Inside China’s Desperate Effort To Control Pollution — Before It’s Too Late

A young holiday goer waves the Chinese national flag on the first day of a week-long National Day holidays in Shanghai, China, Tuesday, Oct. 1, 2013. CREDIT: AP PHOTO/EUGENE HOSHIKO
A young holiday goer waves the Chinese national flag on the first day of a week-long National Day holidays in Shanghai, China, Tuesday, Oct. 1, 2013. CREDIT: AP PHOTO/EUGENE HOSHIKO

If James Carville was giving the Chinese government public relations advice, he might say something like, “It’s the pollution, stupid.” But this wouldn’t be anything the Chinese government doesn’t already know. When eight-year-olds start getting lung cancer that can be attributed to air pollution, you’ve got a problem. When smog forces schools, roads, and airports to shut down because visibility is less than 50 yards, you’ve got a problem. When a study finds that severe pollution is slashing an average of five-and-a-half years from the life expectancy in northern China, you’ve got a problem.

Such a visible problem, literally, can lead to myopic responses in a frantic effort to make it appear that the problem is being confronted. For instance, last month the Chinese central government announced it will start publishing a list of its 10 worst — and best — cities for air pollution each month. But underneath all the haze, the seeds of a real transition are taking root. In July, the government said it would spend $275 billion through 2018 to reduce pollution levels around Beijing. Last month Shanghai released its Clean Air Action Plan in an effort to rapidly and substantially improve the air quality in China’s most populous city of nearly 24 million residents.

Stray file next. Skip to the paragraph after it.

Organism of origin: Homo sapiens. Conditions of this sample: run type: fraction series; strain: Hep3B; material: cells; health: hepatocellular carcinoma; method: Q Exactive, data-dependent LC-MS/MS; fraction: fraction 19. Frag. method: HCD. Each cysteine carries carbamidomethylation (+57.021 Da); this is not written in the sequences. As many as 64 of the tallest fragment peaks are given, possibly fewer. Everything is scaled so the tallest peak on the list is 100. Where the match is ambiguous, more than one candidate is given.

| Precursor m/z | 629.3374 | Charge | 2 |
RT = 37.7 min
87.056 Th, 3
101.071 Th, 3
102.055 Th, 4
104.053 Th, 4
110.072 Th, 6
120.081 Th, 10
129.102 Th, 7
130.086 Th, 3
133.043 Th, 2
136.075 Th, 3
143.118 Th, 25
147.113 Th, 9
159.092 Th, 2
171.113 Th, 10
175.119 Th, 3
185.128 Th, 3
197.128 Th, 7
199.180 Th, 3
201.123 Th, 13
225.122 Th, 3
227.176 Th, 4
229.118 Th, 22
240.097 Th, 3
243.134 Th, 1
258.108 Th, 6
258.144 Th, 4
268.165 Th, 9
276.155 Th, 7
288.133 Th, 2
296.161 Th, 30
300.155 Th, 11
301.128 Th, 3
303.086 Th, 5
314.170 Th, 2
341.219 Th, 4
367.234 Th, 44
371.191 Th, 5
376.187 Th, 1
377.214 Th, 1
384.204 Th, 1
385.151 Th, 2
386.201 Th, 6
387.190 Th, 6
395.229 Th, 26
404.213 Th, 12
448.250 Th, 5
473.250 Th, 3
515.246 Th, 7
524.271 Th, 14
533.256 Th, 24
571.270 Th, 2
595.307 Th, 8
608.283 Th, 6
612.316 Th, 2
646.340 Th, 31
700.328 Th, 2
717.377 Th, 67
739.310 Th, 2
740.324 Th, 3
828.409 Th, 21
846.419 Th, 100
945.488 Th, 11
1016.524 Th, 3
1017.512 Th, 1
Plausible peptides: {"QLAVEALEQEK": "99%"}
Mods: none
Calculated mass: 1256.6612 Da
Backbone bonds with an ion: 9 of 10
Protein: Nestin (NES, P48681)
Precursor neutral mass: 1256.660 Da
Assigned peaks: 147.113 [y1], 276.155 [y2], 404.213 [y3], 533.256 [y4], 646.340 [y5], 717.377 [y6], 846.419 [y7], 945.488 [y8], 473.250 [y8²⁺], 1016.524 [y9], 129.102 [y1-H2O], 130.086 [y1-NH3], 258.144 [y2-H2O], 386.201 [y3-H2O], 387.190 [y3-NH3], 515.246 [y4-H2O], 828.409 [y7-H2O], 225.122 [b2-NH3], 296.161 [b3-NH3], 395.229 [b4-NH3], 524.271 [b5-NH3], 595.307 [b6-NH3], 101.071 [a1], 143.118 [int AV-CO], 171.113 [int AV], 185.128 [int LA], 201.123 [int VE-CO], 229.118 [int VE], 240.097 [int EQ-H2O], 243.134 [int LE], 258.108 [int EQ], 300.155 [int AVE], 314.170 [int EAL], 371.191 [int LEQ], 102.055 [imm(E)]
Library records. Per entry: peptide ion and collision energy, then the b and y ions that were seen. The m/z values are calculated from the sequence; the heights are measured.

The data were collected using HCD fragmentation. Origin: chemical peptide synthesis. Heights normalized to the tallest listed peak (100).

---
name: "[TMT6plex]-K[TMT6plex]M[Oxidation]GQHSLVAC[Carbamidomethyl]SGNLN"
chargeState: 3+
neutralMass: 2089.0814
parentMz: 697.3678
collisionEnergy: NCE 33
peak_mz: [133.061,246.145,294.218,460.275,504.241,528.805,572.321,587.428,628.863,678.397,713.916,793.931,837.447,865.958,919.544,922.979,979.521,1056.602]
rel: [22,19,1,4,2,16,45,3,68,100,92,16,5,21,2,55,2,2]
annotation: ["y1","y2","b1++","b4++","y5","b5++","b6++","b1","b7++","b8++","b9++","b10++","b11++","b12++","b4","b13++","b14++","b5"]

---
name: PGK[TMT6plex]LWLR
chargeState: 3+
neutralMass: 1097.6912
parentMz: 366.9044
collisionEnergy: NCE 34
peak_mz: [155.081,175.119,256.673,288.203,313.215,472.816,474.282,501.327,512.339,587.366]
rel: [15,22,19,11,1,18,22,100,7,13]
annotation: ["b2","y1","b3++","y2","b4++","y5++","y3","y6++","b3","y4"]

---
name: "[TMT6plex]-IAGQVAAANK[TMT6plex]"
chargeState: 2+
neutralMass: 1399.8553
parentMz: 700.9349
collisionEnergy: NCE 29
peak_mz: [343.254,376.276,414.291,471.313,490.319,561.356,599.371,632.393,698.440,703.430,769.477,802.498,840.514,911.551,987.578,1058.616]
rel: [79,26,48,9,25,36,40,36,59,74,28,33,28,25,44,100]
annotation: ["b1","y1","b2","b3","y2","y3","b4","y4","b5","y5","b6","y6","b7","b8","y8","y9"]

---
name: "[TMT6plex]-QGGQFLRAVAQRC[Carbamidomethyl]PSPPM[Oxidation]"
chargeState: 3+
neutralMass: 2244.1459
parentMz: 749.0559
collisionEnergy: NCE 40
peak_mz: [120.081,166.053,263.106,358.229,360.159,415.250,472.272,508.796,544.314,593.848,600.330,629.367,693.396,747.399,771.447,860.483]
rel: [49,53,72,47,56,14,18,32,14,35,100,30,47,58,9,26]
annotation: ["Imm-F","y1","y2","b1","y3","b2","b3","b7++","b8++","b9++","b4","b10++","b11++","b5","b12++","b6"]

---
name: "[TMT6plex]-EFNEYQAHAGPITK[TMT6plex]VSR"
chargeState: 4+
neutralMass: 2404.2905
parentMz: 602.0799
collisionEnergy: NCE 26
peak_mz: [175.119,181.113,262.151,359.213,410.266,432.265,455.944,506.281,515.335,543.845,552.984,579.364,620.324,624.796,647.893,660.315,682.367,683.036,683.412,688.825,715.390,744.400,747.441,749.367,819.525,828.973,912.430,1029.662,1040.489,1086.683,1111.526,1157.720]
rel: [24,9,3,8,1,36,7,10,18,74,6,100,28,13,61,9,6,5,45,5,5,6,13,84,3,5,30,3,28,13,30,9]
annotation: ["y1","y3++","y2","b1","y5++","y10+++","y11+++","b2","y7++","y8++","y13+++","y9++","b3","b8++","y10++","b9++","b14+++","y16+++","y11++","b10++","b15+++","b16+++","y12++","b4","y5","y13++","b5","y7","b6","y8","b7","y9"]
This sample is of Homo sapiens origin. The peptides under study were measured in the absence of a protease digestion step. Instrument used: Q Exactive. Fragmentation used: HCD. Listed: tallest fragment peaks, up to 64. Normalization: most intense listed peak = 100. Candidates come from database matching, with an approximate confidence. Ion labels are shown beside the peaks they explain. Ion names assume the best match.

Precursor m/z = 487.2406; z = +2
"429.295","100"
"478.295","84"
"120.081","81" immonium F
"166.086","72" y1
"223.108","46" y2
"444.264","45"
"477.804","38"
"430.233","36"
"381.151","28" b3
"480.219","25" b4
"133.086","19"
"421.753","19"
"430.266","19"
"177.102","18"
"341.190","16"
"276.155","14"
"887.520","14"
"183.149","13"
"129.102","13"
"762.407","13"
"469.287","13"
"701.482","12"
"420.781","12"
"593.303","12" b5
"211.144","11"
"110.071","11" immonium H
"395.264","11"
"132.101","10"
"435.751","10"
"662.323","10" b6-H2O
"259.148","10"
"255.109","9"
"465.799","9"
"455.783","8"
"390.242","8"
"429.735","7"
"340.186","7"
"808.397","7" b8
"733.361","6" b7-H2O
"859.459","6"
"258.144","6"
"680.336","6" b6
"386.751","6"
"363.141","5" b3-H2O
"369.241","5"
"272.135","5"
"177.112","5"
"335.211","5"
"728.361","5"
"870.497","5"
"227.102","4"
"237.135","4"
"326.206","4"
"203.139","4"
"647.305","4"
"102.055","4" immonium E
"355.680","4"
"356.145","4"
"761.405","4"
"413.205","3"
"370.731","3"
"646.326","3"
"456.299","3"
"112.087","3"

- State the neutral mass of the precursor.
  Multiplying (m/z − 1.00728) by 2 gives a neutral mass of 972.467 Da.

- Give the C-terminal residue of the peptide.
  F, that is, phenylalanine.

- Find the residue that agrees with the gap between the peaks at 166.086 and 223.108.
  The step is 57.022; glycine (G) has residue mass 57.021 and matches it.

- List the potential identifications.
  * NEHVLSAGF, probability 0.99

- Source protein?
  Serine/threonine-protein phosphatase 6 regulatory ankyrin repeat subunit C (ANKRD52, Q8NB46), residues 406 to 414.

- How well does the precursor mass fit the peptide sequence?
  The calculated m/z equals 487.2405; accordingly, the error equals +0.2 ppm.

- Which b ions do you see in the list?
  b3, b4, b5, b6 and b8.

The Chinese government is not stupid and neither are China’s 1.35 billion residents — they can all see that pollution is a real problem. Earlier this month, Chinese communist party leaders convened a major plenary meeting to discuss economic reform, with over 200 party members gathering at the Third Plenary Session of the 18th Central Committee of the Communist Party of China (CPC) in Beijing, or third plenum. Plenums are significant because every member of the party must be present and this year, energy and environmental issues were on the agenda. Third plenary sessions have been met with high anticipation ever since the 11th Third Plenary Session in 1978 led to the structural reforms ushered in by Deng Xiaoping and the ensuing three decades of rapid growth that have turned China into the export-driven, world power it is today.

The economy has slowed, and China is confronting the cumulative consequences of its three-decade focus on economic expansion with little attention paid to mounting ecological and social costs.

But that sustained economic boom also led to a bust for the environment. R. Edward Grumbine, a senior international scientist in the Key Lab of Biodiversity and Biogeography at Kunming Institute of Botany, wrote in Yale360 that as the 18th Plenum ended, China’s new President, Xi Jinping, and Prime Minister Li Keqiang find their country at a critical crossroads.


“The economy has slowed, and China is confronting the cumulative consequences of its three-decade focus on economic expansion with little attention paid to mounting ecological and social costs,” Grumbine wrote.

Grumbine thinks that the plenum may one day be seen as the turning point marking China’s shift away from unbridled economic growth to a more balanced form of development.

“One thing is certain: China’s leadership is now feeling intensifying public pressure to do something about the environment. A growing number of China’s 1.35 billion people — especially those in the rapidly expanding middle class — are fed up with government inaction on environmental issues,” Grumbine wrote.

Key Environmental Issues